2017 Year in Review

2017 is in the books and what a wild ride it's been. The big video gaming systems went VR and Ultra 4K HD, while interest in gaming expanded into the e-sport realm. VR made a comeback in grand fashion. Yet, despite the trends towards more powerful technology than ever in gaming, 2017 looks to ultimately belong to some old friends.

All of the recent standards of the modern systems came out with new titles, including Call of Duty and Assassin's Creed. Yet the old school franchises like Street Fighter and Tekken catapulted the e-sport genre straight to the mainstream. Rocket League (what looks like soccer with cars) became the undisputed king of the e-sport games.

Indeed you can turn on your TV in the 1990s and some cable channel at 3 AM would show something video game related. US television channel G4, long since dead, was an early stab at broadcasting games to a wider audience. Video game competitions were nothing new and were actually the basis of a lot of Nintendo legendary players and high scores back in the late 80s and early 90s. Blockbuster Video took over in the mid 1990s. Video game magazines covered it and sometimes you'd see an obscure channel showing something video gaming related. But in 2017, you could turn on primetime ESPN and watch a Street Fighter V Tournament. People claimed video game player as a profession and competition went mainstream. Tekken 7 and Rocket League tournaments soon followed. E-Sports went mainstream.

2017 also belonged to retro gaming. Despite all the acclaim of the big systems, Nintendo's Switch ruled the roost in 2017. Indeed Breath of the Wild was hailed as one of the year's best releases. Super Mario Odyssey soon followed and Switch re-releases of games like Shovel Knight and Super Meat Boy gave Nintendo's newest system a rabid and loyal following. The portability of the system, the price, and the fact that Nintendo takes extreme care in creating their software has given the hottest system trophy easily to the Switch this year.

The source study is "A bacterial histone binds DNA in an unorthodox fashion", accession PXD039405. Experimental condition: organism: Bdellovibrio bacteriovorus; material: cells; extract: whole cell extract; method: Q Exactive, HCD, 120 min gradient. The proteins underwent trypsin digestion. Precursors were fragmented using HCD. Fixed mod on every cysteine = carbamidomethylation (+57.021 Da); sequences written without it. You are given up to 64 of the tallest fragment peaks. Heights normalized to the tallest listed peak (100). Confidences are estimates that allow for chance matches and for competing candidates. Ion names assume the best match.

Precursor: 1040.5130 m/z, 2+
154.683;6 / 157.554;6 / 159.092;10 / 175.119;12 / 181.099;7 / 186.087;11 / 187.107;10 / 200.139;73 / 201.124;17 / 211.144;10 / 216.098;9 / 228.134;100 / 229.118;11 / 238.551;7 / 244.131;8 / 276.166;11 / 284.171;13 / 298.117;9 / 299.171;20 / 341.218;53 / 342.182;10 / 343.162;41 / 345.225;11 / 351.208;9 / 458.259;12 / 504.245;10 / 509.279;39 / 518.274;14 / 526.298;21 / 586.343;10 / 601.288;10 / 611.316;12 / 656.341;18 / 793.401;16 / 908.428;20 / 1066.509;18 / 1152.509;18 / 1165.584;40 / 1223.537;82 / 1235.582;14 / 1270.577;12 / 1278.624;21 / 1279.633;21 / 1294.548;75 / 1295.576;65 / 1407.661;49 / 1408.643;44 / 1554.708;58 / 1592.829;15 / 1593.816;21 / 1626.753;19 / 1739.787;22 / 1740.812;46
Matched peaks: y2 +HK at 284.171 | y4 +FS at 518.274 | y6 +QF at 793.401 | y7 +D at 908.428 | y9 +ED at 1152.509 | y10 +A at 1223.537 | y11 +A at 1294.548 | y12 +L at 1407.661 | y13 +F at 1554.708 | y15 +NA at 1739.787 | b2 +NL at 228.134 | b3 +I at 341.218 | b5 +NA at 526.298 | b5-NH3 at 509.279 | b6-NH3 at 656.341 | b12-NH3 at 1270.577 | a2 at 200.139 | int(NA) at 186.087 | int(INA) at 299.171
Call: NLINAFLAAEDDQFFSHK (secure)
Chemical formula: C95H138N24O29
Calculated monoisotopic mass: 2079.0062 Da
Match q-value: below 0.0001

Nintendo was also taken to task for it's handling of the NES Classic. By making so few at launch and then discontinuing the system, it drove the cost of these systems on the secondary market sky high. And it looked like Nintendo was going to do the same thing to the SNES Classic. However, Nintendo came to their senses and launched en masse the retro system, and promised more NES Classics in the future. By the middle of this year, it should be ridiculously easy to snag one from a regular store and not have to spend a fortune paying someone online for what may or may not be a bootleg.

Retro-styled gaming wasn't limited to just Nintendo systems in 2017, however. Shovel Knight creators Yacht Club Games announced a small crossover level with Battletoads, a new expansion to their money-making franchise, and a Switch port. Words of a sequel, however, may be saved until 2018.

Speaking of sequels, Mega Man has been very quiet this entire decade aside from a few reissues and some Mega Man like games (Mighty No. 9 and 20XX, looking at you). Fans were getting a little peeved that the most the franchise has done was reissue the old games in 2 separate Legacy collections, but Capcom hit us with a bombshell trailer and Mega Man 11 was announced in all it's 2.5D glory. Not to mention the announcement the X series was getting the Legacy reissue treatment as well. The announcement made Mega Man's 30th anniversary (held on modern streaming platform Twitch) way more then just a simple milestone and a "what if" conversation.

Surprise game of the year was Cuphead. A side-scroller designed as a 1920s cartoon, it made it's way to Xbox and PC and became one of the most addicting games released in 2017. Borrowing from classics like Vectorman and Ghosts and Goblins, the retro-styled game featured a wide assortment of boss battles and power-ups that would have felt right at home on a PS1 or Sega Saturn (minus the awesome graphic effects like the grainy video). Also feeling right at home on a retro system was the amazing Sonic Mania, a re-imaging of some Sonic 1-3 levels as well as a host of new ones in a game that was a Genesis Sonic fanatic's dream. Everything you may have felt would be amazing back as a kid playing these games on Genesis was put into this amazing game and retro gamers (and a lot of newer Sonic fanatics in the making) ate it up.

2017 was definitely a banner year for those that love the retro gaming scene. The success of the Nintendo Switch, an amazing batch of retro-styled releases on modern systems, and the success of old franchises like Street Fighter V and Tekken 7 on E-Sport broadcasts prove sometimes the classics make for some of the best gaming out there, and make sure we'll be talking again about retro-styled games in 2018 and long after.

-Metallic Joe-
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